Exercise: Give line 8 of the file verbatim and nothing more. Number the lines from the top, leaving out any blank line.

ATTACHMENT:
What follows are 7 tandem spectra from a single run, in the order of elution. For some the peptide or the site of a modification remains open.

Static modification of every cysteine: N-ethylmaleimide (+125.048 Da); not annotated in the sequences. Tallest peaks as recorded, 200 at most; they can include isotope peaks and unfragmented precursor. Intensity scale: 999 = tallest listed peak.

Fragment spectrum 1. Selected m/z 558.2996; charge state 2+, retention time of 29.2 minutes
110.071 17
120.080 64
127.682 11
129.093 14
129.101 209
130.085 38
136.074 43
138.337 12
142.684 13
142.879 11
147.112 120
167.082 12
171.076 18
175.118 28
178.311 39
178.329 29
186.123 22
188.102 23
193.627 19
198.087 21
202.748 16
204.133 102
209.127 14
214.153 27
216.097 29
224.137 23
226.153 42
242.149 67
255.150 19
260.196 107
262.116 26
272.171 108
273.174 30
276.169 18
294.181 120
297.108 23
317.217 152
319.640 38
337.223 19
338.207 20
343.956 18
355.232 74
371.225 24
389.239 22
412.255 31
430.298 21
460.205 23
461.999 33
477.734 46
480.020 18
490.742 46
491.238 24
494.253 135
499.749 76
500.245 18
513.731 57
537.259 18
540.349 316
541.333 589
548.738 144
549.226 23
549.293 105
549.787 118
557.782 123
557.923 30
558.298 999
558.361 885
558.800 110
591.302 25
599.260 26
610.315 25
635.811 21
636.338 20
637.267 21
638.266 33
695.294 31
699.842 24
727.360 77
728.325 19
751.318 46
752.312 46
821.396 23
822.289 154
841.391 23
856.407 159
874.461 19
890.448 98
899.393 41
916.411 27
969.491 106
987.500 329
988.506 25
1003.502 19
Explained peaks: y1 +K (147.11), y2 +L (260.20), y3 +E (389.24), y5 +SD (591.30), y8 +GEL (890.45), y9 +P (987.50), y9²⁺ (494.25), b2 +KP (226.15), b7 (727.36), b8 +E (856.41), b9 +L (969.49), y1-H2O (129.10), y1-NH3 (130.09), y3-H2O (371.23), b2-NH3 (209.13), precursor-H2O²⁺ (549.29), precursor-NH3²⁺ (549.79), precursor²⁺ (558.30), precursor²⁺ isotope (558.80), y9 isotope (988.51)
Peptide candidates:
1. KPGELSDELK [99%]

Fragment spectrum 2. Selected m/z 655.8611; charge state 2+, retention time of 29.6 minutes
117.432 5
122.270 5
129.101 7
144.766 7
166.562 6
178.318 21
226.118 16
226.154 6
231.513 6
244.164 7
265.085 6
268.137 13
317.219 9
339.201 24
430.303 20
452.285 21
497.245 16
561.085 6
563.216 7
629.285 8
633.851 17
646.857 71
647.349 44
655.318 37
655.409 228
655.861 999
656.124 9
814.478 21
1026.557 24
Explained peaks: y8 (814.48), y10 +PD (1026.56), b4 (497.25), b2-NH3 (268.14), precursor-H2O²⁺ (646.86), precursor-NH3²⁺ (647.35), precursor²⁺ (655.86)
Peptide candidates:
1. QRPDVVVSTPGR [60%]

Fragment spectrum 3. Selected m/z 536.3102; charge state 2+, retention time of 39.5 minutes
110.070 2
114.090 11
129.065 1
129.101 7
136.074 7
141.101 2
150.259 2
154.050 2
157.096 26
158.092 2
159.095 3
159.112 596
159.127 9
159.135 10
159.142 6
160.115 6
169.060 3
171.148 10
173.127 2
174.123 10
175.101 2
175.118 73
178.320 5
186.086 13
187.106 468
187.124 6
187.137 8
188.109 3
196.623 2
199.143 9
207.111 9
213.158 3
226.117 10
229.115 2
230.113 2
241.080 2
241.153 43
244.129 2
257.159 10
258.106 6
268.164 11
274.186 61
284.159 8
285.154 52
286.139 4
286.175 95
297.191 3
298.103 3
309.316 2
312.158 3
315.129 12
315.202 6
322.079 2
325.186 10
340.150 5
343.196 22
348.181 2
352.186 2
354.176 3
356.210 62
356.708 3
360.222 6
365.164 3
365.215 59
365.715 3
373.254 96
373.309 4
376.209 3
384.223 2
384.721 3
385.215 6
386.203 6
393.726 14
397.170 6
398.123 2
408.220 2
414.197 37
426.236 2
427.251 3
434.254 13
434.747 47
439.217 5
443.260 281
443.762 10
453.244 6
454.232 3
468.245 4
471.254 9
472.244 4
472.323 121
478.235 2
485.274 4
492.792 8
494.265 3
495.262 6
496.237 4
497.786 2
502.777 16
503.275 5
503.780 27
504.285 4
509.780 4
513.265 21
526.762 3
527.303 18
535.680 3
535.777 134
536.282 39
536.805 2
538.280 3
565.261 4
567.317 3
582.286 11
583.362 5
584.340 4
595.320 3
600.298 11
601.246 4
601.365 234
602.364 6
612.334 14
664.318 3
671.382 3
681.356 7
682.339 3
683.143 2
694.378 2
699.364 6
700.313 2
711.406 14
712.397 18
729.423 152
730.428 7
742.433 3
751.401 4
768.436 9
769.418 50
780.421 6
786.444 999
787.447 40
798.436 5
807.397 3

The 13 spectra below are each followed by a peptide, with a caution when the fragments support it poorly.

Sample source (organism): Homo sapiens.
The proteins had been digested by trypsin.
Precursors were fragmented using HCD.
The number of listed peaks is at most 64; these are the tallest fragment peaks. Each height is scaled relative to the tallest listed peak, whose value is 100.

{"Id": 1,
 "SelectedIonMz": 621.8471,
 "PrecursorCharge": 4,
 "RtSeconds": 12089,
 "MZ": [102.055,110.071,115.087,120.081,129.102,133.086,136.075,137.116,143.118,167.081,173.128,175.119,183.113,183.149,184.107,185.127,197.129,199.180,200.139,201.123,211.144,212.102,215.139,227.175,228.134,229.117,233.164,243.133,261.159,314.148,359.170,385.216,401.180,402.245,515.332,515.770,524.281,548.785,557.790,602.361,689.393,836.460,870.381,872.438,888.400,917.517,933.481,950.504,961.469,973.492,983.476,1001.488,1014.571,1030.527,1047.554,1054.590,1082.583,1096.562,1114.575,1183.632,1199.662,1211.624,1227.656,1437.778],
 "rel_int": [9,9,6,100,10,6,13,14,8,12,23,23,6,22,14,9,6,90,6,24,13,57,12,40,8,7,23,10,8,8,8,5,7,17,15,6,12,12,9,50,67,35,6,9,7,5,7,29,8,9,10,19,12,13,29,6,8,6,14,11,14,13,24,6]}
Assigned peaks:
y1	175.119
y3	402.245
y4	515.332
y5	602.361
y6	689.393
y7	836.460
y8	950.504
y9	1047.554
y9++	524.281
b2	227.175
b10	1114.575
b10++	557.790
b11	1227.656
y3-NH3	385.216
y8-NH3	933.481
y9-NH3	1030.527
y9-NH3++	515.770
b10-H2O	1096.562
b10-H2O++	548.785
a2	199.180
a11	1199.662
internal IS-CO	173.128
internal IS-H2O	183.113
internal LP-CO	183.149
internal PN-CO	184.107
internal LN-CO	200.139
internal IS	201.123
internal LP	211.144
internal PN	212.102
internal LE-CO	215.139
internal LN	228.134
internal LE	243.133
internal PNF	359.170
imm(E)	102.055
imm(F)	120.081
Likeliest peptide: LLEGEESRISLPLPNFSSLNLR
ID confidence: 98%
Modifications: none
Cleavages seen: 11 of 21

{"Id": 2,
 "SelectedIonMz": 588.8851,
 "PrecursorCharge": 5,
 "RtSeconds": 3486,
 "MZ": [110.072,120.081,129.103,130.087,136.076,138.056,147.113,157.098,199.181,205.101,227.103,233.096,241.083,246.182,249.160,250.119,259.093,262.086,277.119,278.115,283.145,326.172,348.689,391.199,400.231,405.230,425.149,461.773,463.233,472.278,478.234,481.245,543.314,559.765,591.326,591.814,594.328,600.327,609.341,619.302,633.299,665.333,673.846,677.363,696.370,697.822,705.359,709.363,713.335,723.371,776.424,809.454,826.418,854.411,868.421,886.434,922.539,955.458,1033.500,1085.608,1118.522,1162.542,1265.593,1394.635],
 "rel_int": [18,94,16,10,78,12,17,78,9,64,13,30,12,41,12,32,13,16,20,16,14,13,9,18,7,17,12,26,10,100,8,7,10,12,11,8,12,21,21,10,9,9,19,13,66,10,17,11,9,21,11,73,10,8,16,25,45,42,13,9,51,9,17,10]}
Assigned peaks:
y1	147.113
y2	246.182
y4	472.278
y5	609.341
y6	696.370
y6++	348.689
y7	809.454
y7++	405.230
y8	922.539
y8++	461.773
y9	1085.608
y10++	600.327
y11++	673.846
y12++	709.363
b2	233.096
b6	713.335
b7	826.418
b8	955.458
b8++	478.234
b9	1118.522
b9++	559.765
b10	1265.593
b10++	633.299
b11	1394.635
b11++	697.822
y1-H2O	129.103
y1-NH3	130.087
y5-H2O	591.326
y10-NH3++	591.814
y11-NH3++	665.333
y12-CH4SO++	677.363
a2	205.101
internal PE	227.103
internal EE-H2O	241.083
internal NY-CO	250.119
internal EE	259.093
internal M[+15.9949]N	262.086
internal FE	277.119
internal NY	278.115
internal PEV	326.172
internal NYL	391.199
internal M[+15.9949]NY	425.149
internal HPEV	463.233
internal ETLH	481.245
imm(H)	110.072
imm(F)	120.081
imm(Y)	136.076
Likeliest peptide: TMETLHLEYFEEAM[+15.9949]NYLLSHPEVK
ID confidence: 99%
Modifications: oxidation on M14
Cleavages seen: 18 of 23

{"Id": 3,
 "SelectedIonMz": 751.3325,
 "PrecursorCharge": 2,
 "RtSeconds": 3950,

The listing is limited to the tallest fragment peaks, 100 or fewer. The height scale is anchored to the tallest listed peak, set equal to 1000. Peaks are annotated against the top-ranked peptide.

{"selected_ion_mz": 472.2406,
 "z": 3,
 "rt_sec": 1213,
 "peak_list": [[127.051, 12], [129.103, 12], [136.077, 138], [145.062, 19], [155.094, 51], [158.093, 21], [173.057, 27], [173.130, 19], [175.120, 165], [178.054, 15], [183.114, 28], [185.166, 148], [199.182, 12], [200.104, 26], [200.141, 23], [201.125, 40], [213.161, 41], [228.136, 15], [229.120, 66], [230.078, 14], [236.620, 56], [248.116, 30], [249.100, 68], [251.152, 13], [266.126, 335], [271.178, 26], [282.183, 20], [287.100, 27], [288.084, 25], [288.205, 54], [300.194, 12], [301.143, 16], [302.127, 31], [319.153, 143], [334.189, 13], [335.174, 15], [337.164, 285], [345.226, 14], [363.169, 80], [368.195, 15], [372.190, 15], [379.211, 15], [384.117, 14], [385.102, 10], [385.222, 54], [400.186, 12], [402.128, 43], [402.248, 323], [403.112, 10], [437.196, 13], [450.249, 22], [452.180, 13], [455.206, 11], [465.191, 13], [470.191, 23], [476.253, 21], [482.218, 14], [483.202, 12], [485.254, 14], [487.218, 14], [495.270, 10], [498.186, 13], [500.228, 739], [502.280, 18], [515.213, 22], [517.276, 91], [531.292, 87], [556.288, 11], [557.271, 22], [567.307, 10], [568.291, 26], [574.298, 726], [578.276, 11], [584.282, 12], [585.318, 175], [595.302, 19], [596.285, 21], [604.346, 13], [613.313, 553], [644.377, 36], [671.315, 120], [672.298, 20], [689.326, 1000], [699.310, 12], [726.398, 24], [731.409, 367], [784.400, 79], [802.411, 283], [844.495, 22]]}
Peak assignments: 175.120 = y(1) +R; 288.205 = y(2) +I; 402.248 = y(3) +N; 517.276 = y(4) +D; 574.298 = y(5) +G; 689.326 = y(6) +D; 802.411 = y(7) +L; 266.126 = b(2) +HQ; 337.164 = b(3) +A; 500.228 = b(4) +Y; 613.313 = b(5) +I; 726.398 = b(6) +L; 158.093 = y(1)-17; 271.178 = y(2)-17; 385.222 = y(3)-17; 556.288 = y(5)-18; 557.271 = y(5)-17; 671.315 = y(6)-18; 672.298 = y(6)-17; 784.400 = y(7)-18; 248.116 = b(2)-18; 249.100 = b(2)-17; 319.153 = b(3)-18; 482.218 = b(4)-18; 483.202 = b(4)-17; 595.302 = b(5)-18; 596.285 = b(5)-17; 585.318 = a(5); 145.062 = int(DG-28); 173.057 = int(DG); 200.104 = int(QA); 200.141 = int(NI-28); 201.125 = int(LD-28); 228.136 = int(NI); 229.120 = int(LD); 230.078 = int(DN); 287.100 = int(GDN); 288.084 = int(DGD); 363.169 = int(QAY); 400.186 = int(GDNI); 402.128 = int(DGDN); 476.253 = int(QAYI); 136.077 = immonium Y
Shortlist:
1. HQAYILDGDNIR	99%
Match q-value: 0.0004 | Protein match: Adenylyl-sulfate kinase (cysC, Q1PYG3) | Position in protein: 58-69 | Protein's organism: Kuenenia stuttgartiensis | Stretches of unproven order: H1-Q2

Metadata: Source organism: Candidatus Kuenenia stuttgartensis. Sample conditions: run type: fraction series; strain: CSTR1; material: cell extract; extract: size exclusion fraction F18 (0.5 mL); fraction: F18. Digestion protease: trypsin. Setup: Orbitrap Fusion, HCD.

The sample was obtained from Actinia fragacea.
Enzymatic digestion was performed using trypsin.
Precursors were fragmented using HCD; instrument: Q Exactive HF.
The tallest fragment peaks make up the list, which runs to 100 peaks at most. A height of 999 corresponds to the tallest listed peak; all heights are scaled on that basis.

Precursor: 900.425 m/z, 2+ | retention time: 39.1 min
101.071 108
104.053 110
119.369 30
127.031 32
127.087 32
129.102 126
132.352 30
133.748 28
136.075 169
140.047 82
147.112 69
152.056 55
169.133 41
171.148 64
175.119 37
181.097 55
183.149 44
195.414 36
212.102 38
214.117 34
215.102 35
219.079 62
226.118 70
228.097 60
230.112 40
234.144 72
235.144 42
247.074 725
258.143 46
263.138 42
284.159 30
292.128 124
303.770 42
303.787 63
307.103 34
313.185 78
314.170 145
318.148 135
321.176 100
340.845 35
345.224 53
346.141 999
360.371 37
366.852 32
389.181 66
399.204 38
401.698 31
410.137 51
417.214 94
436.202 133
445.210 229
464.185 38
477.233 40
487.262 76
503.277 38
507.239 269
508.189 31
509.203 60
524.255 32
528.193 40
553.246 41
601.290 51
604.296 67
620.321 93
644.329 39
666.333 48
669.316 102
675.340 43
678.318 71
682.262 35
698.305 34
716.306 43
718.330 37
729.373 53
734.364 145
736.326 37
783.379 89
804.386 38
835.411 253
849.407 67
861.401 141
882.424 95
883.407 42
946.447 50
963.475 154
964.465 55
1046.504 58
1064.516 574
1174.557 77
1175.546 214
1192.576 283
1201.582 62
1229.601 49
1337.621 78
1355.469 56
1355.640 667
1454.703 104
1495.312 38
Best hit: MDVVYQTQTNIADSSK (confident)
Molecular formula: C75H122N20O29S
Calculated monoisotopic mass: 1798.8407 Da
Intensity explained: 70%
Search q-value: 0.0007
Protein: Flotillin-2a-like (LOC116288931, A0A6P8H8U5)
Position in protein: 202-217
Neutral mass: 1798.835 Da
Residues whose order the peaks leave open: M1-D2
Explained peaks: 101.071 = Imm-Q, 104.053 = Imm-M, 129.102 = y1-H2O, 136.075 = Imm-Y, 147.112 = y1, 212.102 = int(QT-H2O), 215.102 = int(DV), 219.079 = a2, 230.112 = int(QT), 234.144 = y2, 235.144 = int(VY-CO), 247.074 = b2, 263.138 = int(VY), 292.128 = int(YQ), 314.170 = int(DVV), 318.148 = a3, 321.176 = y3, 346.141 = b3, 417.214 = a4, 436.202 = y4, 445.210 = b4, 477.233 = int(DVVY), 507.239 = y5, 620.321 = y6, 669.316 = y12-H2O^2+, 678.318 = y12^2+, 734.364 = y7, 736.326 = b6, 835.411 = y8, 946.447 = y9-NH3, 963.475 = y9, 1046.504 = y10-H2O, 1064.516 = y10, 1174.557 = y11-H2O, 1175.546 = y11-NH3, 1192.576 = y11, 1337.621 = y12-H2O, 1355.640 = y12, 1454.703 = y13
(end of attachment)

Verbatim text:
129.101 209